Serena Van Rensselaer was originally a student of Art History and Cultural Anthropology, but while studying abroad in San Miguel D’Allende, she discovered her untapped passion and aptitude for jewelry design. She is now an inspired creator, perceptive businesswomen and shrewd gallery manager in Manhattan’s picturesque Soho neighborhood. We recently visited Serena’s gallery and spent the afternoon speaking with her about the industry.
Here is part five of our series, “Life of a Jewelry Designer.”
In part two of this series, we shared a list of four post-graduation steps our students could take in their journeys toward successful business establishment. In today’s installment, we’d like to delve further into the crucial second phase of that process: taking phenomenal photos of finished work.
Before we explore the intricacies of compositional quality, Serena implored us to remind students the significance of the process itself. For the greater part of her initial career as a designer, she overlooked the idea of keeping images of the beautiful jewelry she made. “Years went by before I got the idea to take pictures of my pieces,” she explained. “Now it’s like they’re just gone.”
To avoid a contrite retrospective of having virtually lost a piece of jewelry once you’ve sold it without recording its existence, simply promise yourself to commit to the record-making process, and embrace photography as a part of your existing creative routine. Down the road, you may find the adjustment to be one you’re extremely thankful to have made, especially if you’re hoping to share your work with potential buyers.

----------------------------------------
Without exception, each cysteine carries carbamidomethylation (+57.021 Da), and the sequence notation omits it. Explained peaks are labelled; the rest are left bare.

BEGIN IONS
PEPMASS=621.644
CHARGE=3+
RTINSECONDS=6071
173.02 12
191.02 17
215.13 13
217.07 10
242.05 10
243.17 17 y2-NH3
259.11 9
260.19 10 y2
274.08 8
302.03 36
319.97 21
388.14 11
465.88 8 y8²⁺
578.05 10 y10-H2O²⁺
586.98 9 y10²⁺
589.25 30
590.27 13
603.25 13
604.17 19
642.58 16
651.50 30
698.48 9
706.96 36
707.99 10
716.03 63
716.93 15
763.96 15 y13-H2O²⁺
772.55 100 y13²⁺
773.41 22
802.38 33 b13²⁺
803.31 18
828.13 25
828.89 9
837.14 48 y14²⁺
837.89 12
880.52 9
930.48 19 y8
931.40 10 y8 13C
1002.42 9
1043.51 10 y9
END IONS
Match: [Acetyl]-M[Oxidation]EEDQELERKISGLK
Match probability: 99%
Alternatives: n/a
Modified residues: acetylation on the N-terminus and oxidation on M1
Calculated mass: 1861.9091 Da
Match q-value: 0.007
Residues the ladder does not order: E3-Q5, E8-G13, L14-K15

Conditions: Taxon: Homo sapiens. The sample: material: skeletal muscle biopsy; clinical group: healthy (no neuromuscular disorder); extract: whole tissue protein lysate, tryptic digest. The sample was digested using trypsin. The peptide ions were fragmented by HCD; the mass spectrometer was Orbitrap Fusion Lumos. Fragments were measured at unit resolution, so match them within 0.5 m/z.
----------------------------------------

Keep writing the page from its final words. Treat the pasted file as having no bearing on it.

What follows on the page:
“When I first started designing jewelry of my own, I was simply doing what I loved to do,” Serena remembered. “I wasn’t seeing the process through a lens of overall growth. I wasn’t working on building myself a long-term business.”
Now that she’s built one, she regrets having missed the opportunity to document the stunning projects she made in the beginning. They would have been helpful to include on her websites, and supportive to a foundation of her career-long portfolio.
For those interested in opening an online store or Etsy shop, this photography process isn’t just a nostalgic and personally significant one, it’s absolutely essential to your success.
Anyone with a Pinterest or Instagram account can relate to that instinctive reaction of confusion and cynicism felt when a blurry, shoddy image appears on the feed.
Browsing recipes to try for a summer barbeque? Nothing says ‘I’m not hungry’ like a shadowy image of pulled pork sitting on the crumb-covered counter of someone’s filthy kitchen. When it comes to the promotional images you share of your jewelry designs, this concept rings especially true.
If a potential buyer logs in to check out your Etsy shop listing and is met with archives of sloppy photos, they’ll understandably begin to associate you and your work with disorganization and lack of effort. This could lead them to distrust the quality of your jewelry.
To avoid this, be mindful when you’re snapping shots of completed accessories. Consider reading a photography article or two to learn the basics of effective product shooting. Like Serena stressed in installment two, “You should want your promotional images to do justice to the time and effort you put into their creation.”
Want to learn more? The New York Institute of Art and Design offers an online jewelry making course that can teach you how to create and sell your own unique line of jewelry. Request your free course catalog today!